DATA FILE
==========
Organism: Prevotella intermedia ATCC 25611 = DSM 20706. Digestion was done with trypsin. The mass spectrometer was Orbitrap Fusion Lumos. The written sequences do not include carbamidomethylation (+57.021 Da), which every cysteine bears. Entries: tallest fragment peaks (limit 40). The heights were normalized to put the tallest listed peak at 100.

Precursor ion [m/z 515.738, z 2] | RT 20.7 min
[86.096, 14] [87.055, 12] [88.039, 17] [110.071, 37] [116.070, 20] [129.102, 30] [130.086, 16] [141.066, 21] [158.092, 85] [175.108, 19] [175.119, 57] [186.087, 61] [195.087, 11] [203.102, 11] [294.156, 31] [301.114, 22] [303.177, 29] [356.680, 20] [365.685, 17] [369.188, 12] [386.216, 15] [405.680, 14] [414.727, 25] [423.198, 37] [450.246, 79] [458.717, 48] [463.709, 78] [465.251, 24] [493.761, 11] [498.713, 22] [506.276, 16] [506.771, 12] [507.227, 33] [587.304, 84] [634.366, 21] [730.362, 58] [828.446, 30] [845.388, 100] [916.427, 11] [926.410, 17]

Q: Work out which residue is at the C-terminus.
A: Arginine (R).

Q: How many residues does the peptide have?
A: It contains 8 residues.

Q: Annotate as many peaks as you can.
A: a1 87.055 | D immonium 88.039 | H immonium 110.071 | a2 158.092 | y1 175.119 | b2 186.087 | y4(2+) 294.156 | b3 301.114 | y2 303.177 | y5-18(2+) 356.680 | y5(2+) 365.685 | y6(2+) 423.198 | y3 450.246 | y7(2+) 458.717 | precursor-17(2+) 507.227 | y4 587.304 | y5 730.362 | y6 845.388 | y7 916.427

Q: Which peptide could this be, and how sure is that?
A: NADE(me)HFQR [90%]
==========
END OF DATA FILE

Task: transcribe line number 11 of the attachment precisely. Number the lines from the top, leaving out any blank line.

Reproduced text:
A: NADE(me)HFQR [90%]